DENVER — Nine years after a sexual assault scandal at the Air Force Academy sent shock waves across the military, the Defense Department last month announced a spike in reported assaults at the school — and days later the Air Force filed sex-crime charges against three cadets.
It isn’t clear whether the disturbing news means sexual predation is on the rise at the academy, experts and school officials say. It could reflect the academy’s efforts to encourage cadets to report any kind of unwanted sexual contact.
“I don’t think anybody knows how to read that data,” said Lory Manning, director of the Women in the Military Project at the Women’s Research & Education Institute in Washington and a retired Navy captain.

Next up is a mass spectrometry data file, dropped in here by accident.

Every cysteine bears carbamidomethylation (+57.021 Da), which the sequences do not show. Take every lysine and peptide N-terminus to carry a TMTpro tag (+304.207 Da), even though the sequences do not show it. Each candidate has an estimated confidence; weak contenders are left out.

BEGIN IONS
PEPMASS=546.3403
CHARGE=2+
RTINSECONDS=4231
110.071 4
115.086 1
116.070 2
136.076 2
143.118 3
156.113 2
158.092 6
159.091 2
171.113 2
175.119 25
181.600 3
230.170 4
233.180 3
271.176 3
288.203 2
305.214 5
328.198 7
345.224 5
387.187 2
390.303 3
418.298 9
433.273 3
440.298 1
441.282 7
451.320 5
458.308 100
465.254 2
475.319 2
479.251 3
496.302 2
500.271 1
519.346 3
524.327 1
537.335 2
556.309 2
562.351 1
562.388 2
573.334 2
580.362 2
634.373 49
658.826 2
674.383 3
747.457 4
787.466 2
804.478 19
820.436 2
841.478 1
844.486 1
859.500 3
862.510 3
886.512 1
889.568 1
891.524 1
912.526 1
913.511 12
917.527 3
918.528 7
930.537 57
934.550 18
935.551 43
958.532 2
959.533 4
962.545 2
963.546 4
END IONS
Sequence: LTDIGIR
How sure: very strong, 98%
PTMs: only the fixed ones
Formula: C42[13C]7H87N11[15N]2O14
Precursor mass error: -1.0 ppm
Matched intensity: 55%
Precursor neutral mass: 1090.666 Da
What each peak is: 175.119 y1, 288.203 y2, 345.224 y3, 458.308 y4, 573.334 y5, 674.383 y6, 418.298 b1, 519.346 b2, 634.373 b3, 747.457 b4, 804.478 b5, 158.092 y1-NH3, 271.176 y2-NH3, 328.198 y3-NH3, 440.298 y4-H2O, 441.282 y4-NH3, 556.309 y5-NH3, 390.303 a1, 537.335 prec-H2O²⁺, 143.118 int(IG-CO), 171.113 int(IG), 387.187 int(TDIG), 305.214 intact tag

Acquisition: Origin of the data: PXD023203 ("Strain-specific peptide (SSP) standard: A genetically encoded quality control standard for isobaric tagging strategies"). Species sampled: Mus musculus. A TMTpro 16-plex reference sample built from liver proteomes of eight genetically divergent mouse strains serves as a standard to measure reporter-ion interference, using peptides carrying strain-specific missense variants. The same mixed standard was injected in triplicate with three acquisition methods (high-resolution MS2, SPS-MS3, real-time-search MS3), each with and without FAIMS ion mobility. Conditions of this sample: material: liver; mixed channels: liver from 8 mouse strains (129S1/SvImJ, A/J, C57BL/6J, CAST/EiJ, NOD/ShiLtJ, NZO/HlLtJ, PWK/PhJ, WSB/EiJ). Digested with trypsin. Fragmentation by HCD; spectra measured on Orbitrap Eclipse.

The number of assaults reported at the academy since the 2005-06 school year, when comprehensive record-keeping began, has varied widely. From 10 in the first year, the totals rose to 24 two years later, plummeted to eight in 2008-09 and then rose again, to 20 in 2009-10 and 33 last year. Nearly 80 percent of the academy’s approximately 4,600 cadets are male.
Defense Secretary Leon Panetta said Wednesday nearly 3,200 sexual assaults were reported across the military last year, but he said the real number is probably closer to 19,000 because so few victims report the crime.
Panetta said the Pentagon would prepare initiatives to reduce the number of assaults.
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